“In the event hall, the square grid is complemented by a slatted suspended ceiling that follows the different heights of the ceiling. There are cylindrical spotlights, which together with the suspended ceiling create an ambient effect. The acoustic quality of the space is also enhanced by the wooden wall panelling and parquet flooring. There is again a repetition of the principle of colour contrast and accent. The orange ceiling as the accentuating element is complemented by a white canopy, giving the room a festive look. The stage is constructed on the diagonal of the rectangular floor plan, which gives the interior a dynamic, almost sophisticated touch. The all-wood panelling of the theatre hall creates a pleasant, subdued lighting atmosphere. The slatted suspended ceiling with integrated lights is arranged in denser diagonals to create a unified visual impression. The principle of contrast is secondary, and a monochromatic colour palette prevails, using warm-toned wood and dark olive seat upholstery. This allows the spectator’s eye to focus fully on the stage, the building interior elements and design serving as an optimal backdrop for a full performance experience.” [4]


An unmissable part of the interior of the entrance foyer is the art object “Concrete Trees”, which is the result of collaboration between Viera Mecková and the artist Alex Mlynárčik. As the authors themselves state, the sculptural object was designed for a specific environment in strong harmony with its composition and content. The “presence” of a garden designed by way of the light green stage steps and the ceramic wall in the background is not accidental, rather it is an allusion to a surreal, imaginary world of theatrical experiences. 

Individual components of the building interior as well as the facade are currently in an unfavourable technical and aesthetic condition, because of which extensive renovation and modernisation is planned. “Providing well-designed spaces for cultural and social use along with a formal language, the building is a work of art with a unique atmosphere. The forthcoming renovation can be seen as an expression of respect for the genius loci of the author’s work and appreciation for the positive aspects of our national history.” [4] One can hope that the reference to the original interior architecture and the expressive qualities of this work will be preserved.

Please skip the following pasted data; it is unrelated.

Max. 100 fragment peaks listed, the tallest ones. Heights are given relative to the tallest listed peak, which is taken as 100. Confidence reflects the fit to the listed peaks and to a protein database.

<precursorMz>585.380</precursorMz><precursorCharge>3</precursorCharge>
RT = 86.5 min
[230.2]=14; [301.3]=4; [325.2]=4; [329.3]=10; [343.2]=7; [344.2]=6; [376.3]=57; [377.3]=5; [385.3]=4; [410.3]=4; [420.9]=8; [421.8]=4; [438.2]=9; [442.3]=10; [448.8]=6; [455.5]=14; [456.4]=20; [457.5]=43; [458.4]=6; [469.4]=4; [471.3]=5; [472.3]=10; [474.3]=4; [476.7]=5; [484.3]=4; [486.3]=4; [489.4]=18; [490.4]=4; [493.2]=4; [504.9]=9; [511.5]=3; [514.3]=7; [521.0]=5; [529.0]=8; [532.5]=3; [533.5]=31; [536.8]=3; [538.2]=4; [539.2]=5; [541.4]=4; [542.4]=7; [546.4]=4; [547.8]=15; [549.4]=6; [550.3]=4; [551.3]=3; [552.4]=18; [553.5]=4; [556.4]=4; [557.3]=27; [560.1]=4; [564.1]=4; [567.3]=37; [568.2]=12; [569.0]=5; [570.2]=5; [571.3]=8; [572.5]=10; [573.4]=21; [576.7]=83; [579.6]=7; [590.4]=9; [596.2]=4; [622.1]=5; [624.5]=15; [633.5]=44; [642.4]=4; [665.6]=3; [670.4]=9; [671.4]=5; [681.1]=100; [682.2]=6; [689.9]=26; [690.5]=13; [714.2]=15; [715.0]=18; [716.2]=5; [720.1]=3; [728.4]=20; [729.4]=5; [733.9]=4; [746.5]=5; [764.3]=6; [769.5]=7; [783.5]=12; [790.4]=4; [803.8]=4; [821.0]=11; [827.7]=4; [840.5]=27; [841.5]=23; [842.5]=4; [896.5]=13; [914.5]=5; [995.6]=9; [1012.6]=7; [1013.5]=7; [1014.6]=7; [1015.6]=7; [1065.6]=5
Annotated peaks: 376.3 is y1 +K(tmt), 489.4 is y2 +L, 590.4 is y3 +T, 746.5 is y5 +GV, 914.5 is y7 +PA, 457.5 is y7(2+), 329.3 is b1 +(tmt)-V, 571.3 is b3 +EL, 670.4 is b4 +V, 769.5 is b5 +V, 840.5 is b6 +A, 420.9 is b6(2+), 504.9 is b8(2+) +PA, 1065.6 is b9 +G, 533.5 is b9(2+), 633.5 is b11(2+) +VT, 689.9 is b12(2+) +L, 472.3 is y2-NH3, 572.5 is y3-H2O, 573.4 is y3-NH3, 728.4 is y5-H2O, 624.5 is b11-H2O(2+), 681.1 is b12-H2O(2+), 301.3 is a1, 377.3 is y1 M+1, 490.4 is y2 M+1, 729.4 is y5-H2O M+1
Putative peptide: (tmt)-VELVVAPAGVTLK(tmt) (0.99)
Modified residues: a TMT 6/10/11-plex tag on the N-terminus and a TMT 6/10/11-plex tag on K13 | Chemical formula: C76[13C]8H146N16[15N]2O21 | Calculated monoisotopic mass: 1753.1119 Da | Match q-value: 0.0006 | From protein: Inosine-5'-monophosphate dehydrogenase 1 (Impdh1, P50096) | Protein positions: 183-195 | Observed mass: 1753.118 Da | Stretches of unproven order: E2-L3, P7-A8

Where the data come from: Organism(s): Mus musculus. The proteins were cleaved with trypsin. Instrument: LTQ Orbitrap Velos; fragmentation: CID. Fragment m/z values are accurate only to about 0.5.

Used sources
  1. Dom Kultúry Dolný Kubín. [House of Culture in Dolný Kubín.] Website: Register of Modern Architecture – Department of Architecture, Institute of History of the Slovak Academy of Sciences. Available at:
  2. Moravčíková, Henrieta: Neviditeľné architektky: prvá generácia žien v slovenskej architektúre. [The invisible female architects: the first generation of women in Slovak architecture.] In: Architektúra a urbanizmus. Year 49, No. 1-2 (2015), pp. 82-103. Available at:
  3. Sliepková, Barbora: DAAD/DAAF 2020 – IKONY [ICONS] – Viera Mecková + discussion. Available at:
  4. Frančeková, Lucia: Dom kultúry Dolný Kubín. [House of Culture in Dolný Kubín.] Seminar paper for the Public Interior course, Faculty of Architecture and Design STU Bratislava, Summer Term 2022–23
Photo documentation

Lucia Frančeková
Andrej Orčík